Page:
2013: Searching for the music video of the year

Something slightly off-topic for the end of the year: this is a translation of a post originally published in German at Perlen der Popgeschichte on December 18.

The historical scholarly disciplines often shy away from judging the immediate past. In contrast to journalism: usually already in December, a lot of magazines publish year-end reviews, e.g. the current issue of Musikexpress (cover-dated January 2014, published on December 12, 2013: “Das war 2013” [“this was 2013”]). Apart from a 29-page chronology and a 12-page list of the “50 records of the year”, it also contains, albeit only on one page, “the songs of the year”.

Which one was the song of the year, actually? In comparison to the previous year, which brought us two all-time hits with “Somebody That I Used to Know” and “Call Me Maybe” (both of which already came out in 2011, but didn’t achieve worldwide fame until 2012), 2013 gives a less clear picture. Possible candidates are, among others, “Thrift Shop” by a rapper named Macklemore (single of the year according to Billboard), “Blurred Lines” by a Robin Thicke (“bestselling single of the year” according to Musikexpress) and “Do I Wanna Know?” by the apparently still existing Arctic Monkeys (ranked 1st in the aforementioned Musikexpress charts).

A lot could be said about those songs and their reception, but there is another song that is maybe still a little bit more entitled to the title “song of the year 2013”: “Get Lucky” by Daft Punk feat. Pharell Williams. “There is no question that Daft Punk have penned the summer hit of the year 2013” (my translation), says Musikexpress and ranks “Get Lucky” 2nd in its year-end charts, after all. For some, that song is timeless, for others (i.e. me) it’s quite an old-fashioned disco funk tune, which nevertheless has somehow proven to be catchy. Perhaps that’s a sign of the times in which errors in taste from the 70s and 80s have almost become acceptable again.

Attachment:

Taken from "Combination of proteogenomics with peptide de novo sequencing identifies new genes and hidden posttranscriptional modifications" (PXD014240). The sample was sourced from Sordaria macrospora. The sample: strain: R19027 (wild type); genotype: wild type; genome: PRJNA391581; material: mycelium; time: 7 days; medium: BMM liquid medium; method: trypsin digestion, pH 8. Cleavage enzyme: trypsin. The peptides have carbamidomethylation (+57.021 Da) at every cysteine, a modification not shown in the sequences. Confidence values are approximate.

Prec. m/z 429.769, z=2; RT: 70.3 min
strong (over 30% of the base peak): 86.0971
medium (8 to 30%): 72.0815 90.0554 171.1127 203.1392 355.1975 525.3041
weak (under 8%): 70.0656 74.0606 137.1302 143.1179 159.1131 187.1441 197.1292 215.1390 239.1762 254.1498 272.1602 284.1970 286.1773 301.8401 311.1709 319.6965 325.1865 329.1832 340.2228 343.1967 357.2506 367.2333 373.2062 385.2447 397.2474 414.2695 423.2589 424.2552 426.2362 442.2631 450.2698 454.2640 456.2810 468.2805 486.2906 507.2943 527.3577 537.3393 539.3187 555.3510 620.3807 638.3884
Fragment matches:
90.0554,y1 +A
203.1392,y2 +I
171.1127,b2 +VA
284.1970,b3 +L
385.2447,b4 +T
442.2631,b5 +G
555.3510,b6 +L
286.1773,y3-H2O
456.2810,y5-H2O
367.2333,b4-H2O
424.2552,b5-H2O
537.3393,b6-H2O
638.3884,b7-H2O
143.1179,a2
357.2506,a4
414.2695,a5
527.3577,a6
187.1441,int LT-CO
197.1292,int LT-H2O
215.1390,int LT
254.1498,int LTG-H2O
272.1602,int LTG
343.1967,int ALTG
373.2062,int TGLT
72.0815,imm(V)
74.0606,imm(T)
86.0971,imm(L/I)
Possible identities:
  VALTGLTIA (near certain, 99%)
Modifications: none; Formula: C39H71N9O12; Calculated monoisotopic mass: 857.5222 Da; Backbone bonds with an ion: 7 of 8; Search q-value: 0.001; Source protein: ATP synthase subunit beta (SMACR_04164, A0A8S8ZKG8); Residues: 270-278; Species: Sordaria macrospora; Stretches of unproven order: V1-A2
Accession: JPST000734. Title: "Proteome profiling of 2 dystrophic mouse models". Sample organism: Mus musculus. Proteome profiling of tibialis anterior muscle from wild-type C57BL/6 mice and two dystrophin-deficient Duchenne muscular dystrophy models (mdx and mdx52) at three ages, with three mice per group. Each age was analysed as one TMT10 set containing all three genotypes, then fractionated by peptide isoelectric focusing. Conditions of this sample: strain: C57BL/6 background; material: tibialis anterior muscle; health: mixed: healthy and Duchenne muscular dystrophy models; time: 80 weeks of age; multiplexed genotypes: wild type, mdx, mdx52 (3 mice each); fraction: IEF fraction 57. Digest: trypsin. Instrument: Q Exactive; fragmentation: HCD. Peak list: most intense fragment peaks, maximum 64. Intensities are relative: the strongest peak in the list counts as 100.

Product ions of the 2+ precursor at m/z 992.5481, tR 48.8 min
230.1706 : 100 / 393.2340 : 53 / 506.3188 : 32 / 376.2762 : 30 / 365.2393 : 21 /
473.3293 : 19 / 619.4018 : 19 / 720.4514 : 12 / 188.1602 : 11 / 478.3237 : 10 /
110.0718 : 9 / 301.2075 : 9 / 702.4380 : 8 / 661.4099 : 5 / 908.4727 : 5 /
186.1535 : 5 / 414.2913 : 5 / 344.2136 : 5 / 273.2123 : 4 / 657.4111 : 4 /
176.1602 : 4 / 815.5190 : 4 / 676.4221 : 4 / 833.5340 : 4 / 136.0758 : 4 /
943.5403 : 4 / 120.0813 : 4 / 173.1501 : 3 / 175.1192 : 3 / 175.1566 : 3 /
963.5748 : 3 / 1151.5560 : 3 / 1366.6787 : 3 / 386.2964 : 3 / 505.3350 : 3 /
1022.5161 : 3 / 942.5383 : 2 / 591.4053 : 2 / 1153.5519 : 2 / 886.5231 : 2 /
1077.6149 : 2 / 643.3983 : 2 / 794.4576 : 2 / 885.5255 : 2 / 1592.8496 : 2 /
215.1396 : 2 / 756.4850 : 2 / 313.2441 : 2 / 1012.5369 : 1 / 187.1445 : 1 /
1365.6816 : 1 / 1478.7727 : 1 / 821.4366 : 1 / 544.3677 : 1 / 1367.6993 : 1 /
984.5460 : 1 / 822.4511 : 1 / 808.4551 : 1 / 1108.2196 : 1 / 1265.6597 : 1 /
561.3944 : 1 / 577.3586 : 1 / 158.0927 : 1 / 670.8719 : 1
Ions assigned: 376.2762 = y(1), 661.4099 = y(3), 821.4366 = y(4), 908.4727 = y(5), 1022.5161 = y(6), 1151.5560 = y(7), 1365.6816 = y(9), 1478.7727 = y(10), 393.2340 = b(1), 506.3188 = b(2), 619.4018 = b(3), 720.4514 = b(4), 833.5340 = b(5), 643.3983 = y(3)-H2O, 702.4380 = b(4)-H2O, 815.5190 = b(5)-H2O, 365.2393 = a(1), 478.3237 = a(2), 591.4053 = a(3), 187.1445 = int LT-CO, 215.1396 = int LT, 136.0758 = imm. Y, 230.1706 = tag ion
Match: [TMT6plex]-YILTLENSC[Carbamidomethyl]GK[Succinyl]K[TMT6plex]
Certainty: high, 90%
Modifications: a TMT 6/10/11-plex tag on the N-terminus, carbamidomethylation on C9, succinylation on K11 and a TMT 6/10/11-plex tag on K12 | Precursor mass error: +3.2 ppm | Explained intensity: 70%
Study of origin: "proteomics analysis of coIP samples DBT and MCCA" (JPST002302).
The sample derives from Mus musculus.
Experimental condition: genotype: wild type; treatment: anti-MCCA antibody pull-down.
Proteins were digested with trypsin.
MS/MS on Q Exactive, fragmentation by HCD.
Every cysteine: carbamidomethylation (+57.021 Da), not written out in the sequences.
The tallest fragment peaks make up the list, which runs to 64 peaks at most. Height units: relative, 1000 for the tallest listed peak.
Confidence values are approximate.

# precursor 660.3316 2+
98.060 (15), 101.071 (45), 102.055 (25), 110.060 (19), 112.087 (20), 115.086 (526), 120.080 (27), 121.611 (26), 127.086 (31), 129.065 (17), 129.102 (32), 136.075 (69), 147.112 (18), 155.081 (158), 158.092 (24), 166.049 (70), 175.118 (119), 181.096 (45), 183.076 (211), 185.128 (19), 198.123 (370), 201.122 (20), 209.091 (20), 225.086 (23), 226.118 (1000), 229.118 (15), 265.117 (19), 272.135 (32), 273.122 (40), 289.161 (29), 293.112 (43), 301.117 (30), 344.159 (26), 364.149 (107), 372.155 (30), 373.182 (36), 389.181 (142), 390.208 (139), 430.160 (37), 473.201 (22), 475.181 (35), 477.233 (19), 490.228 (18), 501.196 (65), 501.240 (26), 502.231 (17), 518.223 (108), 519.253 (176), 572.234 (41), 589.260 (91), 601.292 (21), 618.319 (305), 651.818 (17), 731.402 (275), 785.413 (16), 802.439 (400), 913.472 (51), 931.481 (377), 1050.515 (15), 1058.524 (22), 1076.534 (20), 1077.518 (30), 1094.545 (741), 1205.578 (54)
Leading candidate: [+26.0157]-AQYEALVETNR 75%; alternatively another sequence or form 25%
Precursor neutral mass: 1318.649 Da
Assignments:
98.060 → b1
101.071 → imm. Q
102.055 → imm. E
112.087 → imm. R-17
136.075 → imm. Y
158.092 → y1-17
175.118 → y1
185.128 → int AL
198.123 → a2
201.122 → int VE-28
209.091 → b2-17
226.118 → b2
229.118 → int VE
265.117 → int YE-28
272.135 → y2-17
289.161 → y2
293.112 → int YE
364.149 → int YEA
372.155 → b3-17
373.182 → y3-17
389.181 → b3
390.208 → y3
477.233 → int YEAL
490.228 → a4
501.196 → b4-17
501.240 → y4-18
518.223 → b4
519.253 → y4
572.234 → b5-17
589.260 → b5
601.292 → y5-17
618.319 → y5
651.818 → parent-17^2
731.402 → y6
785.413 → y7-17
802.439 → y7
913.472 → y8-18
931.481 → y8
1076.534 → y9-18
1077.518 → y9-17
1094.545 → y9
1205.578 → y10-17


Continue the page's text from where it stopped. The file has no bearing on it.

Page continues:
More interesting than the song itself appears to be the accompanying music video. Or is there an official “Get Lucky” video at all? A legitimate question in times of alternative distribution methods. On the one hand, there’s the advertisement clip shown at the Coachella festival for the album Random Access Memories, in which we see, among other things, the two Daft Punk musicians with guest guitarist Nile Rodgers and guest vocalist Pharell Williams, seemingly performing “Get Lucky”. However, this clip only covers 1:40 of the 4 minutes of the song. On the other hand, a 47-second preview for the video of the official remix was published on the YouTube channel of the record label. It shows a crowd dancing in the moonlight and, again, the Daft Punk robots. This means there were several video shootings in the context of “Get Lucky”, although they weren’t used for a regular video clip.

I think such a video clip exists indeed, albeit not always recognised as such and instead referred to as “pseudo video” or even only as “Audio”. Even though this video is a stroke of genius. Similar to a record cover (indeed similar to the cover of the “Get Lucky” single), the silhouettes of the four musicians are set against the evening sun in this video, motionless. (Whether that is actually a reference to George Lucas’s directing debut THX 1138 or not, the similarity can’t be denied.) Only in the second half of the song, at the beginning of the vocoder break, subtle movement is brought into the image, by means of which it can now be clearly identified as a video and not as a still image. Then the figures freeze again, and with this static image (which now exactly matches the single cover) the clip ends.